EluNIR DES in a Challenging Case
Antonio Colombo, MD, Francesco Giannini, MD; Columbus Clinic Center, Milan, ItalyDownload Case Study
This paper describes a challenging case of implantation of the EluNIR™ Ridaforolimus eluting elastomeric stent (Medinol Ltd.). This complex case involved a patient with a flow-limiting lesion in a native coronary artery post bypass surgery.
The new EluNIR stent system includes a stent with a low metal footprint that comprises struts of variable width: ultra-narrow struts having a width of 40µm and narrow supportive struts having a width of 72µm. The combination of different strut widths enables the stent to provide both excellent flexibility and conformability, and at the same time adequate radial strength to support the artery after dilation. The stent geometry enables excellent deliverability even in tortuous and calcified lesions. In addition, the delivery system of EluNIR includes an innovative metallic spring tip that was designed to enhance crossability and buckle resistance. Other stent delivery systems that typically have polymer tips, are prone to flare-out and buckle and may impact deliverability.
A 59-year-old man with prior history of coronary bypass surgery and angina was treated at Columbus Clinic Center in Milan, Italy. His coronary angiography performed at a referring center showed a patent Left Internal Mammary Artery (LIMA) bypass graft anastomosed to the mid portion of the native LAD. Distal to the anastomosis (red arrow), there was a long, calcified and tortuous lesion in the native LAD (Figure 1, black arrows). The proximal LAD had a 75% calcified lesion proximal to the LIMA anastomosis. The LAD provided collateral flow to the native RCA that had an occluded venous graft. An attempt to perform PCI at the referring center failed due to inability to dilate the calcified lesion and the patient was subsequently referred for PCI at Columbus Clinic Center.
The case was performed via the right femoral artery. A guidewire was directed through the native LAD across the lesions in the mid LAD into the distal LAD. Simultaneous angiography was performed through the LIMA bypass to better visualize the LAD. A 1.25mm Rotablator burr was advanced through the native LAD to prepare the proximal and mid LAD lesions. Predilatation was successfully performed and following that, a 2.5/24mm EluNIR stent (Medinol Ltd.) was advanced and implanted in the mid LAD lesion. Next, a second EluNIR stent, measuring 2.5/24mm, was deployed in the mid LAD, proximal to the first one towards the LIMA anastomosis. Finally, a 2.25/30mm drug eluting balloon was inflated in the mid-distal LAD.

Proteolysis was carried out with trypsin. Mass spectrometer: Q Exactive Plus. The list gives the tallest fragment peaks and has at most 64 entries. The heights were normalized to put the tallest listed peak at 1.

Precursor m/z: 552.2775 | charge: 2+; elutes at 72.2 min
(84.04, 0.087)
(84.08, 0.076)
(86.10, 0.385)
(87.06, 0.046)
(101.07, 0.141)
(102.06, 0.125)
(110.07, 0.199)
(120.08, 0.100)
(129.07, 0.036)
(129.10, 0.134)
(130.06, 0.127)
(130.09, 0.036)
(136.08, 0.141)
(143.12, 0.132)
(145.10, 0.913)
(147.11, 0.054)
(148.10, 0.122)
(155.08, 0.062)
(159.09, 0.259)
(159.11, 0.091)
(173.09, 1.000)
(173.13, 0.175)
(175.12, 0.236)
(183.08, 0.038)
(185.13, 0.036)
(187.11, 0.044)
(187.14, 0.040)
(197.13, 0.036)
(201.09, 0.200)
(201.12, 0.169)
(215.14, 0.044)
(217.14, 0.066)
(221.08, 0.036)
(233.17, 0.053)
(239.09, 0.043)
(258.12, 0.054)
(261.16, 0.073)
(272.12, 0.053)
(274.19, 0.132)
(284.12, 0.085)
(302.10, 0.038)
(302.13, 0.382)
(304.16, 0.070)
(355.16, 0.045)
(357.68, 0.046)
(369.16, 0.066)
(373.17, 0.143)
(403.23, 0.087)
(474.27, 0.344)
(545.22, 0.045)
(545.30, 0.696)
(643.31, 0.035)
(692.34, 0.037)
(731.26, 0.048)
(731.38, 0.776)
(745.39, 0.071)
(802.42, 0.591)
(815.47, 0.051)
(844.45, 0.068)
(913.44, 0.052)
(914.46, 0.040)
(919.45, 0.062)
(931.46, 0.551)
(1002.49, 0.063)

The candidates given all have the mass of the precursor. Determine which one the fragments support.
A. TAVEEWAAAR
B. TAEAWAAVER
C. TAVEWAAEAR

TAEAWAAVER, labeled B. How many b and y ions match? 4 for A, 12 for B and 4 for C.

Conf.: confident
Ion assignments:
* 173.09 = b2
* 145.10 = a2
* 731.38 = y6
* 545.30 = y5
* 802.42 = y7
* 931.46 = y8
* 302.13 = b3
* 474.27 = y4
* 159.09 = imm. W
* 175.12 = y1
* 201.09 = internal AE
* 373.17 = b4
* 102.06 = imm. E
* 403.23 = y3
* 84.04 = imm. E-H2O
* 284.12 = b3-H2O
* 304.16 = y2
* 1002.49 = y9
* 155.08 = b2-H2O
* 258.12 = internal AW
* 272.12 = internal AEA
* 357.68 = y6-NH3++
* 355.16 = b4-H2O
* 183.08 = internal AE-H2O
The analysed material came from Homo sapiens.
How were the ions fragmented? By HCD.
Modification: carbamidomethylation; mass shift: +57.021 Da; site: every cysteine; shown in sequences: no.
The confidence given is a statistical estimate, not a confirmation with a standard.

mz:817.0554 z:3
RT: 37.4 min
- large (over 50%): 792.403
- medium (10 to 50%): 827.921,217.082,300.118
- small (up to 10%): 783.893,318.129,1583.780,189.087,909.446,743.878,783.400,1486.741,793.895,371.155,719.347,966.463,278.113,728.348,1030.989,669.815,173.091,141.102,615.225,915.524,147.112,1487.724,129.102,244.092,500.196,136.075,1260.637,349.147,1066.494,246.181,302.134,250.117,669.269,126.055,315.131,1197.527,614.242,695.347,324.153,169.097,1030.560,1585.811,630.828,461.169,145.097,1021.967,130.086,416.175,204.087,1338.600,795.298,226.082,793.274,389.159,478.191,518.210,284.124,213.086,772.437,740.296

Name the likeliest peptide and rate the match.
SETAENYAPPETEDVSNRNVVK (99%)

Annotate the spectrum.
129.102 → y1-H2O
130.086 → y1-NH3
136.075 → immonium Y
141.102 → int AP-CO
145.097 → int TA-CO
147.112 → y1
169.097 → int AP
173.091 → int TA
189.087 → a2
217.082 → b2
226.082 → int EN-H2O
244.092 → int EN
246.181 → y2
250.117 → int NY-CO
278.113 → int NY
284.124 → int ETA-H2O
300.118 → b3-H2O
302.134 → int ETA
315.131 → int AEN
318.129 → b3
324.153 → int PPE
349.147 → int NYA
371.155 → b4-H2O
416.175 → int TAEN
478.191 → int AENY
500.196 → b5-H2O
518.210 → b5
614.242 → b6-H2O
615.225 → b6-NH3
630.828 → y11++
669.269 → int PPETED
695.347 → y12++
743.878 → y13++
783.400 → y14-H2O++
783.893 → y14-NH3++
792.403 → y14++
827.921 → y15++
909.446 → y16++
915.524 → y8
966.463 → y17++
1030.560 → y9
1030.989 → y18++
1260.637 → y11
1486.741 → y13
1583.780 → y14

Discussion and Conclusion:
The procedure with the EluNIR stent system (Medinol Ltd.) was successful and the final angiographic result was very good (Figure 2). The EluNIR stent system with the metallic spring tip was highly deliverable; it traversed the tight and severely calcified lesions and managed to navigate the tortuous course of the LAD. Finally, two EluNIR stents were implanted in the native LAD and blood flow was restored.
The new EluNIR stent was recently approved for use in Europe and the United States. The approval in the United States was granted based on the results of the BIONICS trial*, that included 1,919 patients in the United States, Canada, Europe and Israel and compared the EluNIR stent to the Resolute stent (Medtronic). The primary endpoint of target lesion failure at 1 year was 5.4% for EluNIR, which was found non-inferior to Resolute. Definite/probable Stent thrombosis rate at 1 year was very low: 0.4%, with 0% late stent thrombosis beyond 30 days.
* Kandzari, David E. et al. Randomized comparison of Ridaforolimus- and Zotarolimus-Eluting Coronary Stents in Patients with Coronary Artery Disease. Circulation (2017) 136: 1304-1314
Disclosure of Commercial Conflict of Interest: Nothing to disclose